A few days ago I posted a link to this article over at The Rumpus about MFA programs. As of this morning, there are 136 responses — I was glad to see that, glad to read all the comments both in support and against the stances taken. I love it when a writer takes aim, stirs the pot, and gets us talking (or screaming), and I laughed out loud when I read, “Aren’t I supposed to have a fucking masterpiece by now?”
Now that I’m officially finished with my MFA, I’ve been reflecting on the program and wanting to write about it, and I’m going to use the claims made in this article (with thanks to its author, Anelise Chen) to get started.
Chen: As we get closer to graduating, we might start to think that perhaps we have not actually learned that much. That maybe we were better writers before we entered The Program.
How can this be even remotely possible? I had great writing teachers during my undergrad at the Univ of Minnesota (Madelon Sprengnether, Michael Dennis Browne, Roxanne Soldovsky, Garrison Keillor) and I think I was a competent writer before I started my MFA. I treated getting my MFA like boot camp. I read voraciously, worked hard on my academic papers as well as my creative pieces. I learned infinitely more about structure, POV, voice, etc… Mine was a 3 year program — with a heavy lit class requirement and required writing classes outside my genre — and it did wonders to push me outside my comfort zone. I am a better writer, a more thoughtful writer. If you are not a better writer (in some way) by the time you leave The Program, it’s your own fault for wasting your time.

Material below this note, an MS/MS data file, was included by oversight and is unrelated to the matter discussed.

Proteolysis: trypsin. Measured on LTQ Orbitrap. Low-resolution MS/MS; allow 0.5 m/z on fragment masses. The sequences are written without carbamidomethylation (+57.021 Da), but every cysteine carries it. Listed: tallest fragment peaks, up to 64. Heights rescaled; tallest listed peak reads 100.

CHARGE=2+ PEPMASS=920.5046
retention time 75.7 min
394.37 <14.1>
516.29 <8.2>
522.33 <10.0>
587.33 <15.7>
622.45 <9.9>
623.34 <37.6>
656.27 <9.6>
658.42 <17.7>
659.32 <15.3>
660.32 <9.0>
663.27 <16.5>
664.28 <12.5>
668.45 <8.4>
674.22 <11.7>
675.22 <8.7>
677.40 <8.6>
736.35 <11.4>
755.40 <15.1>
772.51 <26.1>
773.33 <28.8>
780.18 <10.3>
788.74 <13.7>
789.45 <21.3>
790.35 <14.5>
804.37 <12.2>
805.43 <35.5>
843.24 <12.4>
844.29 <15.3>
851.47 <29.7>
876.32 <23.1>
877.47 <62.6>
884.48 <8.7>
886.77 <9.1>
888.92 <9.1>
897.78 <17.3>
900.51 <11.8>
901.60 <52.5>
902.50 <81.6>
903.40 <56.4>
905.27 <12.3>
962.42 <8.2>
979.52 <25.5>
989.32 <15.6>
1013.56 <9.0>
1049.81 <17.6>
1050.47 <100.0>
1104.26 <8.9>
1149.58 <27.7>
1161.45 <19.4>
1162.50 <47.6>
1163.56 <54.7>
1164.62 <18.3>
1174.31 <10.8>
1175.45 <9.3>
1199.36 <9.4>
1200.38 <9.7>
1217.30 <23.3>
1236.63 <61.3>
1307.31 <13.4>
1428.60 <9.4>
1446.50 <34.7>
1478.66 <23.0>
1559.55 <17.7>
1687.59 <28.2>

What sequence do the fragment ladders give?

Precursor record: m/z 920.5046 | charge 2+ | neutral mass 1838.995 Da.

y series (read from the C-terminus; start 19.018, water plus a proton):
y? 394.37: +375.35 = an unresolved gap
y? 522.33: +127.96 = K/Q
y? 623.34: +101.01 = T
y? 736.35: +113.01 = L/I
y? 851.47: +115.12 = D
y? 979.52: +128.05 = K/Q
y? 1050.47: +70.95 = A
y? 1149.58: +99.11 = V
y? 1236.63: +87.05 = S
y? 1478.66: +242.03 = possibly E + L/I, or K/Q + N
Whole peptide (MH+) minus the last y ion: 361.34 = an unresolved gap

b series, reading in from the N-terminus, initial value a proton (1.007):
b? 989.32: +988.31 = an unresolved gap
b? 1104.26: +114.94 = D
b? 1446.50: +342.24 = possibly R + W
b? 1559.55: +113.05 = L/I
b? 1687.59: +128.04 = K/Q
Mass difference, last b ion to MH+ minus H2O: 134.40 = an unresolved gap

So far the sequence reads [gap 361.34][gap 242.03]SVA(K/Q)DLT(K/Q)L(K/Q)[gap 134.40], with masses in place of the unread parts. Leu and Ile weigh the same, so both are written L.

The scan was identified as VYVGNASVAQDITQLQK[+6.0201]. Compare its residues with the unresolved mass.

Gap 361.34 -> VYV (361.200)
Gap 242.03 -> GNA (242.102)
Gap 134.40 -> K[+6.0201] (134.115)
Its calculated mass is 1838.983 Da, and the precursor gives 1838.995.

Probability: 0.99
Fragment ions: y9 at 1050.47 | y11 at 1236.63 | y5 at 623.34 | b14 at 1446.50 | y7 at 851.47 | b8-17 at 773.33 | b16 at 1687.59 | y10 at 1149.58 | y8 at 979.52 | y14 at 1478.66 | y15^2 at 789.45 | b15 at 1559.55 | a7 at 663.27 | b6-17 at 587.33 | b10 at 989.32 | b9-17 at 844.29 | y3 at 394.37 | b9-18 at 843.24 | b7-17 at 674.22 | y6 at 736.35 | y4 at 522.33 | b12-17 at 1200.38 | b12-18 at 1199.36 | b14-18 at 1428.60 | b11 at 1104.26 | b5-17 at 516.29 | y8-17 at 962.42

Chen: If you’re really ambitious, participate in slush-pile readings of your so-so respectable literary journal and ridicule the cover letters of those who have obviously never been through The Program.
Reading that sentence might just be the one line that pissed me off the most. I did not “participate” in reading a slush pile — but what I did was work my ass off for a full year on our lit mag, Reed Magazine. I served as Co-Fiction Editor and personally read, I’m guessing, about 500 of the 800+ submissions we received. What did I learn? That you better grab the Editor in the first paragraph or page, because she’s damned tired and desperate to find a great story, one she can cheer about and force upon her team of readers. I never read a cover letter until the very end of the selection process, when we contacted the writers to let them know their stories were chosen. I couldn’t have cared less about their credentials. I sometimes think I learned more about writing by working on this journal than in my writing classes.
More later …